Figure 4
 
(a) Mean fixation duration (±SE) in milliseconds as a function of cue validity and sound presence; stars (continuous line) and squares (dotted line) represent the sound-present and sound-absent conditions, respectively. (b) Mean fixation duration (±SE) in milliseconds as a function of cue validity (valid, invalid) and fixation type; squares correspond to fixations on trials without sounds (sound-absent condition); stars and diamonds denote fixations with and, respectively, without beep on trials with sounds (sound-present condition). (c) Mean saccade amplitude (±SE) in degrees of visual angle as a function of cue validity (valid, invalid) and saccade type; stars and diamonds represent saccades with and, respectively, without preceding beep on sound-present trials, and squares represent saccades on sound-absent trials.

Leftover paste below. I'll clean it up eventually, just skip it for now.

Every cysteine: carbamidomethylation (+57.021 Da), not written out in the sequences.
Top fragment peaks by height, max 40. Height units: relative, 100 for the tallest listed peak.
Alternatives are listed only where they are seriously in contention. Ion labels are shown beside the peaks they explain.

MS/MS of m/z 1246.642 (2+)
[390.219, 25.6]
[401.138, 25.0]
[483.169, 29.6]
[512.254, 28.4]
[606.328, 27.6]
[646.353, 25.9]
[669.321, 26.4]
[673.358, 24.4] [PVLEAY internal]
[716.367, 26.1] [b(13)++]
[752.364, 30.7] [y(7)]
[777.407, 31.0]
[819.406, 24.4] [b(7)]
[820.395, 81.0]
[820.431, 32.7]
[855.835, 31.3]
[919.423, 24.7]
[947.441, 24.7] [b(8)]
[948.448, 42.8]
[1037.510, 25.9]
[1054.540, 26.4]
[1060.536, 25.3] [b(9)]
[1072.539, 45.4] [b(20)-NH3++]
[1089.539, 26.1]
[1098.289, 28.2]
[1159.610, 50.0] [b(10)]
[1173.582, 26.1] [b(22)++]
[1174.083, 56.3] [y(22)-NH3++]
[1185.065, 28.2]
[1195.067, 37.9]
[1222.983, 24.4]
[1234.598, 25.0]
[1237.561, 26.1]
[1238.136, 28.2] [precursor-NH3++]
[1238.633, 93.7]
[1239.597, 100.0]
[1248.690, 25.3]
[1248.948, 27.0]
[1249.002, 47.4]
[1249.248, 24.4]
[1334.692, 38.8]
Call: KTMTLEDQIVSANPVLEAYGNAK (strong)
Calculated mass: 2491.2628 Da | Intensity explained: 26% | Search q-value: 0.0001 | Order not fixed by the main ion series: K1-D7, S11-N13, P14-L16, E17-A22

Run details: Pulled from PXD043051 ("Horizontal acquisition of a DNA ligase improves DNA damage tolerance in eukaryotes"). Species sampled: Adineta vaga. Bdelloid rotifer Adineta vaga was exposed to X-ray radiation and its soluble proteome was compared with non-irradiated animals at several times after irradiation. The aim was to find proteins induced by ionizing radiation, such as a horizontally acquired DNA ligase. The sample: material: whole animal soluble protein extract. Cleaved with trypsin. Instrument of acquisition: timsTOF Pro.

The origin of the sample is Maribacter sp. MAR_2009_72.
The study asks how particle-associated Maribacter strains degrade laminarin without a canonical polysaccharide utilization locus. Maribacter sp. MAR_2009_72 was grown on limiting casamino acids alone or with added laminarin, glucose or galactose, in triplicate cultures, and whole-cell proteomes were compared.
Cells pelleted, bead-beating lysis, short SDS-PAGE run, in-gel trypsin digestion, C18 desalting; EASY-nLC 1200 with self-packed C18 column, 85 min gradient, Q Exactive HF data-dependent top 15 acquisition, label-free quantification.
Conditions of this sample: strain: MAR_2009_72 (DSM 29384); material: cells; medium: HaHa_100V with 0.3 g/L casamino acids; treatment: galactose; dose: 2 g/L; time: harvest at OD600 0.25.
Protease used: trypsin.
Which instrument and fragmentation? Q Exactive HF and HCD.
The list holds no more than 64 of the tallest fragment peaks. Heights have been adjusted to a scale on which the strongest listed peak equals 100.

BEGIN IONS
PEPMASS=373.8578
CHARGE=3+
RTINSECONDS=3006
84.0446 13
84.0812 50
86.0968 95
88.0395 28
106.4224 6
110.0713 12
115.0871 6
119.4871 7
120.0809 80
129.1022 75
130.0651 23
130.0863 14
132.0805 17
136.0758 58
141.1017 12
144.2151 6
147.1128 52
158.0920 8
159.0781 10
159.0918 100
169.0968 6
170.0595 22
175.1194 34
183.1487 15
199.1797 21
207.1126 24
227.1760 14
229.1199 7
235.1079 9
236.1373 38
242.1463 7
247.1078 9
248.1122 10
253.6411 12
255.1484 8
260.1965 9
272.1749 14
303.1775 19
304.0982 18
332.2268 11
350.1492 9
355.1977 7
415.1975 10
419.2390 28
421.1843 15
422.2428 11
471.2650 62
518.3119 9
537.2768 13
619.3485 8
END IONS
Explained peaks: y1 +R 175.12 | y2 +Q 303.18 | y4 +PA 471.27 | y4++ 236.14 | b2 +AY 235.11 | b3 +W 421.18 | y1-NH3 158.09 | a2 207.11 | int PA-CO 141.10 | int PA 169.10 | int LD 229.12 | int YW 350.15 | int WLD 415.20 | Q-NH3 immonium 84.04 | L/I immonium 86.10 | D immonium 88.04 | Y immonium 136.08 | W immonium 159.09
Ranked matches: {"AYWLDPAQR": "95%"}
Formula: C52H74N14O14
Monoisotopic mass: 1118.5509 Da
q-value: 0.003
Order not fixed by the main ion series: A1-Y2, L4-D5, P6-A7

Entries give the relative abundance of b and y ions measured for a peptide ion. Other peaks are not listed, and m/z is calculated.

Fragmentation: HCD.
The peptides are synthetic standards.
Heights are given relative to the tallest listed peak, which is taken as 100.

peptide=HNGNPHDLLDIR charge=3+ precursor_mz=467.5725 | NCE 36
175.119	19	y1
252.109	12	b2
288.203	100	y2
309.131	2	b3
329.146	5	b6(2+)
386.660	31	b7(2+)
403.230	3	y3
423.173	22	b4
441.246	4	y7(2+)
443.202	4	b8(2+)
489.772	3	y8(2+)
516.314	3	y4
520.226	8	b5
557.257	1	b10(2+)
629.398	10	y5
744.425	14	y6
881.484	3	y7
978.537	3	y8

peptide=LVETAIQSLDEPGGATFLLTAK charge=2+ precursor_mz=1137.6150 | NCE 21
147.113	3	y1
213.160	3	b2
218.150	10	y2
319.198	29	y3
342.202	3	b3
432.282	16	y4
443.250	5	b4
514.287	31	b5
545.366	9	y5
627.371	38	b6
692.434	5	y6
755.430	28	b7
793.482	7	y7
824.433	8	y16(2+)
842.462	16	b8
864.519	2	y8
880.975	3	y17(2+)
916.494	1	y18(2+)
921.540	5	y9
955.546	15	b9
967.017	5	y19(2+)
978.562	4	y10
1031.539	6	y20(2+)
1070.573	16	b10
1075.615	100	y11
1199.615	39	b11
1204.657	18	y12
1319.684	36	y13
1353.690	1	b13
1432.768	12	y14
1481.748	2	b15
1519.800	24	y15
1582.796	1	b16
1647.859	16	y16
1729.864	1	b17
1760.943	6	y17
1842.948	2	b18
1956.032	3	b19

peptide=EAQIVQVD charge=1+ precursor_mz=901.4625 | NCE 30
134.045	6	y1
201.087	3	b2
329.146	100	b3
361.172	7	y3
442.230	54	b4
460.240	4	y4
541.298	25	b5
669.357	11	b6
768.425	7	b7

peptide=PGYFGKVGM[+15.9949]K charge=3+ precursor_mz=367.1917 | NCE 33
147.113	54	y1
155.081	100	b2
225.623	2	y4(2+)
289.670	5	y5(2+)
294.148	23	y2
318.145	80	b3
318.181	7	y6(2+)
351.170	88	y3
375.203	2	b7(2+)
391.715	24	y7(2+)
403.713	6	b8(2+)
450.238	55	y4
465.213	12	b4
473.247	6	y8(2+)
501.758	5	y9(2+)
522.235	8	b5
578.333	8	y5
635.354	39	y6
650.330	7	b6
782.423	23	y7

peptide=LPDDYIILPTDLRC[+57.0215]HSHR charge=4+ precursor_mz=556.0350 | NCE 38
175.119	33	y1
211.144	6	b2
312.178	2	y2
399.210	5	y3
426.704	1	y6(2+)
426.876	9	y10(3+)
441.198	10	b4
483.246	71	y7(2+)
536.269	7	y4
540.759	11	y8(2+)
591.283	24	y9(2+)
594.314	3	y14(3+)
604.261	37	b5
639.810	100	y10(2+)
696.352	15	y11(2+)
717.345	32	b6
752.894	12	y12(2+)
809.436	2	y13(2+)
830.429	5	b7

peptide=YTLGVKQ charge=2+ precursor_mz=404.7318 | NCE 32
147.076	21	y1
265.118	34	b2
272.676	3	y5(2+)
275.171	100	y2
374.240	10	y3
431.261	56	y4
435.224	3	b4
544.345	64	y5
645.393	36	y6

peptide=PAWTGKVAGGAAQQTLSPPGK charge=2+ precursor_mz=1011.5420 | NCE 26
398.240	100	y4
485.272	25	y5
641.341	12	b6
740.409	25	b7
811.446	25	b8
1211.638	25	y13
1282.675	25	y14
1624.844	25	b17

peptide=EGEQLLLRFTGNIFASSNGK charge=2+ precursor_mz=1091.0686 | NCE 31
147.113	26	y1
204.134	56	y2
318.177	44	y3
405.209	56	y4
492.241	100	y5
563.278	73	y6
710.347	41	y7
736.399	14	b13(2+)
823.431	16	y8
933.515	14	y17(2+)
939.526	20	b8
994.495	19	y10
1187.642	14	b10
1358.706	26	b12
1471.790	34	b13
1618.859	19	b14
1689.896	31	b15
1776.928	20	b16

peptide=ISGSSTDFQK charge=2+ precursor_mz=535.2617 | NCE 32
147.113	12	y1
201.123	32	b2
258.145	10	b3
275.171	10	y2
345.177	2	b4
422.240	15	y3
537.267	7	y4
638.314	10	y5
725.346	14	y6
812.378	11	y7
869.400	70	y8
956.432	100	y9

In order to further explore the fixation pattern during the dynamic search, we re-categorized the fixations into three types: fixations accompanied by a beep, fixations without beep but on a trial with sound presence, and fixations on trials without beeps. The mean durations for these three types of fixation are depicted in Figure 4b. A repeated-measures ANOVA with two factors fixation type and cue validity, revealed no significant effect of cue validity, F(1, 7) = 1.13, p = 0.32, ηp2 = 0.14. However, there were significant differences among the three types of fixation, F(2, 14) = 14.45, p < 0.01, ηp2 = 0.67. Bonferroni tests revealed the mean fixation duration to be significantly longer when the fixation was accompanied by a beep than for the other two types of fixation (both p < 0.05), while the durations did not differ between the latter two types, p = 0.11. The fixation duration was, on average, extended by 440 ms when the fixation was accompanied by a beep relative to the mean of the other two conditions. Furthermore, the interaction between cue validity and fixation type was near-significant, F(2, 14) = 3.64, p = 0.05, ηp2 = 0.34. This resultwas mainly due to the somewhat longer fixations in the valid-cue, compared to the invalid-cue, condition for fixations with beeps (680.2 ms vs. 627.9 ms).